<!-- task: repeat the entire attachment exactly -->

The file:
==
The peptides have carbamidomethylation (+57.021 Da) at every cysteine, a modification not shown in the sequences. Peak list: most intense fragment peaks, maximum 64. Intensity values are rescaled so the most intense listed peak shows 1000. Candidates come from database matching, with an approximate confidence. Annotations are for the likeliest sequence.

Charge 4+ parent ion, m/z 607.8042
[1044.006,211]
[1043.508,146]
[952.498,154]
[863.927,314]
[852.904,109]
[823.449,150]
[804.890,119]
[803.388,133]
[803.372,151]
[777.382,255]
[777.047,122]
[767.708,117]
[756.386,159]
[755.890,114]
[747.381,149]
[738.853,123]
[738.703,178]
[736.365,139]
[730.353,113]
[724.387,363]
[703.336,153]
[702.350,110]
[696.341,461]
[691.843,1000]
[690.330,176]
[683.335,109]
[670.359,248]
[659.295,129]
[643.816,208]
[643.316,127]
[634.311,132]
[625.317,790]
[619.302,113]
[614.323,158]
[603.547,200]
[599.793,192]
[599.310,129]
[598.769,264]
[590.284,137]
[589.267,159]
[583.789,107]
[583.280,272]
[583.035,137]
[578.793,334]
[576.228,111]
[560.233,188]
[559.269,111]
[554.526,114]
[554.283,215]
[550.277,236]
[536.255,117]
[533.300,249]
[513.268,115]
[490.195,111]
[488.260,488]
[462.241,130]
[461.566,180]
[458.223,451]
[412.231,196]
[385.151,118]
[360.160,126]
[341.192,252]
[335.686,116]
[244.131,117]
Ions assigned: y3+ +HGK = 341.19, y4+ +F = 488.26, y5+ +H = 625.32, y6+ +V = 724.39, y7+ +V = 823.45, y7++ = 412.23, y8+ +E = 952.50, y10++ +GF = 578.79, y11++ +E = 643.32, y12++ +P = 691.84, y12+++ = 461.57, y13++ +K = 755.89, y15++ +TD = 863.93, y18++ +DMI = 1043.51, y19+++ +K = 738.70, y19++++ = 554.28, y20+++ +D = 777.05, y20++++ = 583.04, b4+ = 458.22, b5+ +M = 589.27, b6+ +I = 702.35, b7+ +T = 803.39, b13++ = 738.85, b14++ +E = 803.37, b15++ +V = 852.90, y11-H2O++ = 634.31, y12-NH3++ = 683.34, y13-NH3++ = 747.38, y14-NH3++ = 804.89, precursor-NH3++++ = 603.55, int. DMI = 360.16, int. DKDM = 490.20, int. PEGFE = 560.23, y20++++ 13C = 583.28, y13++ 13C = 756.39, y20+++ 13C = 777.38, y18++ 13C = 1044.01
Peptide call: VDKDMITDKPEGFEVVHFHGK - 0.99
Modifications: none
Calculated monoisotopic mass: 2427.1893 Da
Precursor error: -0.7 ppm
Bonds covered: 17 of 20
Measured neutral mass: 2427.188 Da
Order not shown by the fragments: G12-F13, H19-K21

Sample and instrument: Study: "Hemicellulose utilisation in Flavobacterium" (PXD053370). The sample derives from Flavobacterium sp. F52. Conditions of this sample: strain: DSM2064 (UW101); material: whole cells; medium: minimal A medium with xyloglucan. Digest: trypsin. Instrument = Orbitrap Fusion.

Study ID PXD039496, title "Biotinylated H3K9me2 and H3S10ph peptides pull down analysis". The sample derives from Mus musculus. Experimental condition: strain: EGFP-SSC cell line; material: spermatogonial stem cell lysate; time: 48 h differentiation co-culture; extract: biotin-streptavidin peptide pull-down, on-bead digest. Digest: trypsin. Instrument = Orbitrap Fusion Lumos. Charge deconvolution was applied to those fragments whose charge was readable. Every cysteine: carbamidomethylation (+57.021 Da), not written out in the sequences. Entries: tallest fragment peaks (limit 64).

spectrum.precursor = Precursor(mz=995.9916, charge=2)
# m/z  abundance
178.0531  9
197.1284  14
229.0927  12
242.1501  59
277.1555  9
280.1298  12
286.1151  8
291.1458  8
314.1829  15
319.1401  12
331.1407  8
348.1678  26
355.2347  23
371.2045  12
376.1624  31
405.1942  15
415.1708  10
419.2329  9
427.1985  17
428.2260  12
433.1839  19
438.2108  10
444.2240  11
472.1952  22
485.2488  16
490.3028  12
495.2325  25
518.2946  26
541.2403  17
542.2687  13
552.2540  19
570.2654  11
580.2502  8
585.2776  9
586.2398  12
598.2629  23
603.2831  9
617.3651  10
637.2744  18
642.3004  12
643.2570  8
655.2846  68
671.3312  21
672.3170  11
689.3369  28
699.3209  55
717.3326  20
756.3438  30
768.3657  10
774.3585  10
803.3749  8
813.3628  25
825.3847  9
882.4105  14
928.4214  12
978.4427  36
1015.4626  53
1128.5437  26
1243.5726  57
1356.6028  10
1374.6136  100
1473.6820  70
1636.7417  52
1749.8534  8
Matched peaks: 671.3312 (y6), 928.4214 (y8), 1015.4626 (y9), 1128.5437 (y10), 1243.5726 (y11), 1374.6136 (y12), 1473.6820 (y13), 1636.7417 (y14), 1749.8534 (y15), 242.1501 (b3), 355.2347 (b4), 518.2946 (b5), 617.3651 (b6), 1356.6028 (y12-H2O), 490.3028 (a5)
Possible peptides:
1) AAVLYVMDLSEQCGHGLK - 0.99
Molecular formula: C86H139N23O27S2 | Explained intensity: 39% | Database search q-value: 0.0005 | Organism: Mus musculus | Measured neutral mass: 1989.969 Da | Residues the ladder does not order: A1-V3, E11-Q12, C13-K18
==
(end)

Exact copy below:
The peptides have carbamidomethylation (+57.021 Da) at every cysteine, a modification not shown in the sequences. Peak list: most intense fragment peaks, maximum 64. Intensity values are rescaled so the most intense listed peak shows 1000. Candidates come from database matching, with an approximate confidence. Annotations are for the likeliest sequence.

Charge 4+ parent ion, m/z 607.8042
[1044.006,211]
[1043.508,146]
[952.498,154]
[863.927,314]
[852.904,109]
[823.449,150]
[804.890,119]
[803.388,133]
[803.372,151]
[777.382,255]
[777.047,122]
[767.708,117]
[756.386,159]
[755.890,114]
[747.381,149]
[738.853,123]
[738.703,178]
[736.365,139]
[730.353,113]
[724.387,363]
[703.336,153]
[702.350,110]
[696.341,461]
[691.843,1000]
[690.330,176]
[683.335,109]
[670.359,248]
[659.295,129]
[643.816,208]
[643.316,127]
[634.311,132]
[625.317,790]
[619.302,113]
[614.323,158]
[603.547,200]
[599.793,192]
[599.310,129]
[598.769,264]
[590.284,137]
[589.267,159]
[583.789,107]
[583.280,272]
[583.035,137]
[578.793,334]
[576.228,111]
[560.233,188]
[559.269,111]
[554.526,114]
[554.283,215]
[550.277,236]
[536.255,117]
[533.300,249]
[513.268,115]
[490.195,111]
[488.260,488]
[462.241,130]
[461.566,180]
[458.223,451]
[412.231,196]
[385.151,118]
[360.160,126]
[341.192,252]
[335.686,116]
[244.131,117]
Ions assigned: y3+ +HGK = 341.19, y4+ +F = 488.26, y5+ +H = 625.32, y6+ +V = 724.39, y7+ +V = 823.45, y7++ = 412.23, y8+ +E = 952.50, y10++ +GF = 578.79, y11++ +E = 643.32, y12++ +P = 691.84, y12+++ = 461.57, y13++ +K = 755.89, y15++ +TD = 863.93, y18++ +DMI = 1043.51, y19+++ +K = 738.70, y19++++ = 554.28, y20+++ +D = 777.05, y20++++ = 583.04, b4+ = 458.22, b5+ +M = 589.27, b6+ +I = 702.35, b7+ +T = 803.39, b13++ = 738.85, b14++ +E = 803.37, b15++ +V = 852.90, y11-H2O++ = 634.31, y12-NH3++ = 683.34, y13-NH3++ = 747.38, y14-NH3++ = 804.89, precursor-NH3++++ = 603.55, int. DMI = 360.16, int. DKDM = 490.20, int. PEGFE = 560.23, y20++++ 13C = 583.28, y13++ 13C = 756.39, y20+++ 13C = 777.38, y18++ 13C = 1044.01
Peptide call: VDKDMITDKPEGFEVVHFHGK - 0.99
Modifications: none
Calculated monoisotopic mass: 2427.1893 Da
Precursor error: -0.7 ppm
Bonds covered: 17 of 20
Measured neutral mass: 2427.188 Da
Order not shown by the fragments: G12-F13, H19-K21

Sample and instrument: Study: "Hemicellulose utilisation in Flavobacterium" (PXD053370). The sample derives from Flavobacterium sp. F52. Conditions of this sample: strain: DSM2064 (UW101); material: whole cells; medium: minimal A medium with xyloglucan. Digest: trypsin. Instrument = Orbitrap Fusion.

Study ID PXD039496, title "Biotinylated H3K9me2 and H3S10ph peptides pull down analysis". The sample derives from Mus musculus. Experimental condition: strain: EGFP-SSC cell line; material: spermatogonial stem cell lysate; time: 48 h differentiation co-culture; extract: biotin-streptavidin peptide pull-down, on-bead digest. Digest: trypsin. Instrument = Orbitrap Fusion Lumos. Charge deconvolution was applied to those fragments whose charge was readable. Every cysteine: carbamidomethylation (+57.021 Da), not written out in the sequences. Entries: tallest fragment peaks (limit 64).

spectrum.precursor = Precursor(mz=995.9916, charge=2)
# m/z  abundance
178.0531  9
197.1284  14
229.0927  12
242.1501  59
277.1555  9
280.1298  12
286.1151  8
291.1458  8
314.1829  15
319.1401  12
331.1407  8
348.1678  26
355.2347  23
371.2045  12
376.1624  31
405.1942  15
415.1708  10
419.2329  9
427.1985  17
428.2260  12
433.1839  19
438.2108  10
444.2240  11
472.1952  22
485.2488  16
490.3028  12
495.2325  25
518.2946  26
541.2403  17
542.2687  13
552.2540  19
570.2654  11
580.2502  8
585.2776  9
586.2398  12
598.2629  23
603.2831  9
617.3651  10
637.2744  18
642.3004  12
643.2570  8
655.2846  68
671.3312  21
672.3170  11
689.3369  28
699.3209  55
717.3326  20
756.3438  30
768.3657  10
774.3585  10
803.3749  8
813.3628  25
825.3847  9
882.4105  14
928.4214  12
978.4427  36
1015.4626  53
1128.5437  26
1243.5726  57
1356.6028  10
1374.6136  100
1473.6820  70
1636.7417  52
1749.8534  8
Matched peaks: 671.3312 (y6), 928.4214 (y8), 1015.4626 (y9), 1128.5437 (y10), 1243.5726 (y11), 1374.6136 (y12), 1473.6820 (y13), 1636.7417 (y14), 1749.8534 (y15), 242.1501 (b3), 355.2347 (b4), 518.2946 (b5), 617.3651 (b6), 1356.6028 (y12-H2O), 490.3028 (a5)
Possible peptides:
1) AAVLYVMDLSEQCGHGLK - 0.99
Molecular formula: C86H139N23O27S2 | Explained intensity: 39% | Database search q-value: 0.0005 | Organism: Mus musculus | Measured neutral mass: 1989.969 Da | Residues the ladder does not order: A1-V3, E11-Q12, C13-K18